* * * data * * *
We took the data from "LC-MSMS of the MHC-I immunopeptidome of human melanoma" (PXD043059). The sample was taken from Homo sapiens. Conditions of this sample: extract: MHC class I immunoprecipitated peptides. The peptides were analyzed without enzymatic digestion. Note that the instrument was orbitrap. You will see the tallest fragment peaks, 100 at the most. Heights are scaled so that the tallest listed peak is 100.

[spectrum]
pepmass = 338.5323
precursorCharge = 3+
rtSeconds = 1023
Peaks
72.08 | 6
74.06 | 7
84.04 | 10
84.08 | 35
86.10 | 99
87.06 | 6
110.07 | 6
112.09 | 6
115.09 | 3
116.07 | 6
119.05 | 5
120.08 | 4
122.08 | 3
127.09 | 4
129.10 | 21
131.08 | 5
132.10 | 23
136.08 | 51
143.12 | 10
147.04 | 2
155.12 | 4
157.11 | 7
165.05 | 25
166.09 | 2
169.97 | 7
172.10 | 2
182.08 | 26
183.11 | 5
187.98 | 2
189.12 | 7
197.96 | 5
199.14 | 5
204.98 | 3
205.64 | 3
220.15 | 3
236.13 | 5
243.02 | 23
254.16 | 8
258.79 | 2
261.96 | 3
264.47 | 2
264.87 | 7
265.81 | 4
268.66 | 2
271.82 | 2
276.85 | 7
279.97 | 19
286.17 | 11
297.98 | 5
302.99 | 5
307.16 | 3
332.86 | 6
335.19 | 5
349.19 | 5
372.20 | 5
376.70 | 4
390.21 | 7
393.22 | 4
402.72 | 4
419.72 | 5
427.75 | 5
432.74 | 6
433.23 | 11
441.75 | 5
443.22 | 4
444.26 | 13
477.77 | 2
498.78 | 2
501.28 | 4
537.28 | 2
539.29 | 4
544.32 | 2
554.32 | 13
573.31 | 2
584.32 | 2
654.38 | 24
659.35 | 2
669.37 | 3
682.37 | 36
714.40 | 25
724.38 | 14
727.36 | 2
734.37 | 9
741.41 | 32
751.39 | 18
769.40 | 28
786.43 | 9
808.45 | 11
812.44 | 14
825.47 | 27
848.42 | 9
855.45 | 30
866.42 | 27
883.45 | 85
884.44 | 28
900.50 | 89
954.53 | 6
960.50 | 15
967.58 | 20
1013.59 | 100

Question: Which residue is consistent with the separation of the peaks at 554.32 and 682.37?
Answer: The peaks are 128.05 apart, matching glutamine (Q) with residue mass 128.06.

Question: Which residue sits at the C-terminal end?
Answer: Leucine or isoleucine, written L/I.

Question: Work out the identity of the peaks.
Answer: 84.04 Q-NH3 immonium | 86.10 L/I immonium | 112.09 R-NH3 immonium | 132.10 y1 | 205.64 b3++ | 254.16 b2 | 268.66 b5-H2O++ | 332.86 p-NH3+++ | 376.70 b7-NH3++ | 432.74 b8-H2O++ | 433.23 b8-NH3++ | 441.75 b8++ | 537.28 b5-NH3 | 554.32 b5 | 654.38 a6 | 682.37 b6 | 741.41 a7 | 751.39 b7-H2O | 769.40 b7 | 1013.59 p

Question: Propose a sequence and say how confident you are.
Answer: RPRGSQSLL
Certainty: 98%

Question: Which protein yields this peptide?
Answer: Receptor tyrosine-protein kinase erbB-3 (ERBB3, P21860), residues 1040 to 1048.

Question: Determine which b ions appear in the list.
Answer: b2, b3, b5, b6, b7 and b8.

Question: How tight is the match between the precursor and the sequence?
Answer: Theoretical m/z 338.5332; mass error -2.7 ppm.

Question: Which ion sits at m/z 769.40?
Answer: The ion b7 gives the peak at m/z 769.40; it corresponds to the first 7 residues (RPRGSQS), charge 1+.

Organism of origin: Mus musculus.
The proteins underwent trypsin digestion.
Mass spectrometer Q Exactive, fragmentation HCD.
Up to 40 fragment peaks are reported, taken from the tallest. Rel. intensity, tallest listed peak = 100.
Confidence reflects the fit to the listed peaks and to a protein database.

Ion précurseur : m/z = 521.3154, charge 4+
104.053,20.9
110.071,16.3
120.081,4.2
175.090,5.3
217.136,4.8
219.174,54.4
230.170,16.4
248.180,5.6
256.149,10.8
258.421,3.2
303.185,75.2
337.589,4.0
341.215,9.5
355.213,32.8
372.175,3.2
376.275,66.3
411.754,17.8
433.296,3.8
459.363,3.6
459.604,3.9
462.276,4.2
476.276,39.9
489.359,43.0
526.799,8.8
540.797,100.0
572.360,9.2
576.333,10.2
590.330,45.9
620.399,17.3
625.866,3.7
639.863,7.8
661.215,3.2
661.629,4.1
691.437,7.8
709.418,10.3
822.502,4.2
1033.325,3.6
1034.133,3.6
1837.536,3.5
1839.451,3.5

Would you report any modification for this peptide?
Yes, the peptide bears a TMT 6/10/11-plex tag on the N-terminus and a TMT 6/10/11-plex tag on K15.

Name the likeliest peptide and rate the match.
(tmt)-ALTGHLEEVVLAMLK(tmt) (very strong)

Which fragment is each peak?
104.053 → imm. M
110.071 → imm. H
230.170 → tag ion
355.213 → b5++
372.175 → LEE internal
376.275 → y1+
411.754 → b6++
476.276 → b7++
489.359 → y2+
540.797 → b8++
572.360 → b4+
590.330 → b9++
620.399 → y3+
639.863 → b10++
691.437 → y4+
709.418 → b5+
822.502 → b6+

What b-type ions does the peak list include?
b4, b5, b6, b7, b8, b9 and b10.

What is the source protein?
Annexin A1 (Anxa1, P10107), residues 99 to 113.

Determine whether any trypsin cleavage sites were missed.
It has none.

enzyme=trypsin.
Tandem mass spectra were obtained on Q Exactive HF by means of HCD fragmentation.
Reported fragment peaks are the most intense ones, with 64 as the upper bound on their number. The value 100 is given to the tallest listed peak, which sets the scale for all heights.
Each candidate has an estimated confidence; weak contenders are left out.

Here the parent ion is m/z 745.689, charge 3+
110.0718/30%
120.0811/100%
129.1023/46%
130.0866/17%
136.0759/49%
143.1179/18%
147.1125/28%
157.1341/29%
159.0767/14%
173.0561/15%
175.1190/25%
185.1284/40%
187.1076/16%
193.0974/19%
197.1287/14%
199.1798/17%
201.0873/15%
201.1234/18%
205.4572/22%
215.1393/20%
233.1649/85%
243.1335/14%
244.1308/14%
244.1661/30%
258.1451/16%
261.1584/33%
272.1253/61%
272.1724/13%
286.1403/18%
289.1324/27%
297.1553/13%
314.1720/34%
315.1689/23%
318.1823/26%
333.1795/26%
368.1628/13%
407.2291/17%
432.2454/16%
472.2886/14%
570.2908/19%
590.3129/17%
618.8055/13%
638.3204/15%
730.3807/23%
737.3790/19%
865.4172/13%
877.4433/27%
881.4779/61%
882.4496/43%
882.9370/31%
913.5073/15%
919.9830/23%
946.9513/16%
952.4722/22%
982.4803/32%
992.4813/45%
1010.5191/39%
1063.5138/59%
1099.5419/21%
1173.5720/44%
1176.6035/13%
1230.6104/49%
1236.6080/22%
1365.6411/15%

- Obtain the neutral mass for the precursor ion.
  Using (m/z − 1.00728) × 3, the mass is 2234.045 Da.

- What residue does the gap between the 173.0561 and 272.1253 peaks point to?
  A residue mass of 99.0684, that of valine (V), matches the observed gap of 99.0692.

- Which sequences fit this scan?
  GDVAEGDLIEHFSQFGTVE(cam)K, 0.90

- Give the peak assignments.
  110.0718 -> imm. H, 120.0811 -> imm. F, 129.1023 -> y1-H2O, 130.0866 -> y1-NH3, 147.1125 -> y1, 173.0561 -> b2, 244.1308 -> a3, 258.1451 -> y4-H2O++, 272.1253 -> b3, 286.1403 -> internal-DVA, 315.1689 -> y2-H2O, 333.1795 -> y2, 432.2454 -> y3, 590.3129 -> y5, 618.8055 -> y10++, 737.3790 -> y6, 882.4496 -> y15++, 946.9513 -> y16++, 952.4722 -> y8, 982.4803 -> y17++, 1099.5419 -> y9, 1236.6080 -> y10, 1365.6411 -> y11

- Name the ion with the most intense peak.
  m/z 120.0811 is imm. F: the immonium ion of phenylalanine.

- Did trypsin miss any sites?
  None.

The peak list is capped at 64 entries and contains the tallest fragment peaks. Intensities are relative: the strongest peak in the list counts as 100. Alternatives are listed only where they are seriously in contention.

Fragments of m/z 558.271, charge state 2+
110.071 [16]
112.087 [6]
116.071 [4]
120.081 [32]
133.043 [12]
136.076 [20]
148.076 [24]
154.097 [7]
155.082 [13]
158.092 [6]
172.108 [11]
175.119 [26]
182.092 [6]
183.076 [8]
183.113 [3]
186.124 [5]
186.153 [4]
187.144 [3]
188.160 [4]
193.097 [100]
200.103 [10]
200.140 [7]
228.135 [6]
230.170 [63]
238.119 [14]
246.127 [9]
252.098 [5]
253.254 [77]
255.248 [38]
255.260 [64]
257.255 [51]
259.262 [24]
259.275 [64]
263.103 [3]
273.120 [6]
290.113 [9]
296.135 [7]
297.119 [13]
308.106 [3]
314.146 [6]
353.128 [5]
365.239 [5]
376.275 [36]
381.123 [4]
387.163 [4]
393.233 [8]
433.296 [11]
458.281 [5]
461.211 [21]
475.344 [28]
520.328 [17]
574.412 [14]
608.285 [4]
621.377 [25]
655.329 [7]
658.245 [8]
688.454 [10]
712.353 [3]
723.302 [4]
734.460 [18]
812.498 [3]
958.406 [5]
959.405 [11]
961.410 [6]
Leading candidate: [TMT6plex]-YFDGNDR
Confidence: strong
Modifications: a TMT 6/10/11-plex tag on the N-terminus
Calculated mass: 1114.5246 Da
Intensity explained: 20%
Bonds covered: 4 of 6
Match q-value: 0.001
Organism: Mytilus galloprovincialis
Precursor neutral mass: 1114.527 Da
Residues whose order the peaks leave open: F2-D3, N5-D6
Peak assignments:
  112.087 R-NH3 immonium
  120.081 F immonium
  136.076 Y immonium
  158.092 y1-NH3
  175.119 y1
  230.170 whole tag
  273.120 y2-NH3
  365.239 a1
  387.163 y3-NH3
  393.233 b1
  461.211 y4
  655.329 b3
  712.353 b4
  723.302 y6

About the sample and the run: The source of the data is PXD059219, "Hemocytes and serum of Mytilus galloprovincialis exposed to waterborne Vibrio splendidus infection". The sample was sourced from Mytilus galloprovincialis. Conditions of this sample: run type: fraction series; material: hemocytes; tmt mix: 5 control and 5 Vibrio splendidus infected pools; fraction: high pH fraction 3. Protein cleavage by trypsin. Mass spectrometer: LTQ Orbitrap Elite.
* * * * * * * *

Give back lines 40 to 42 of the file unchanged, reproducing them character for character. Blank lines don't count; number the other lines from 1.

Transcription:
205.64 | 3
220.15 | 3
236.13 | 5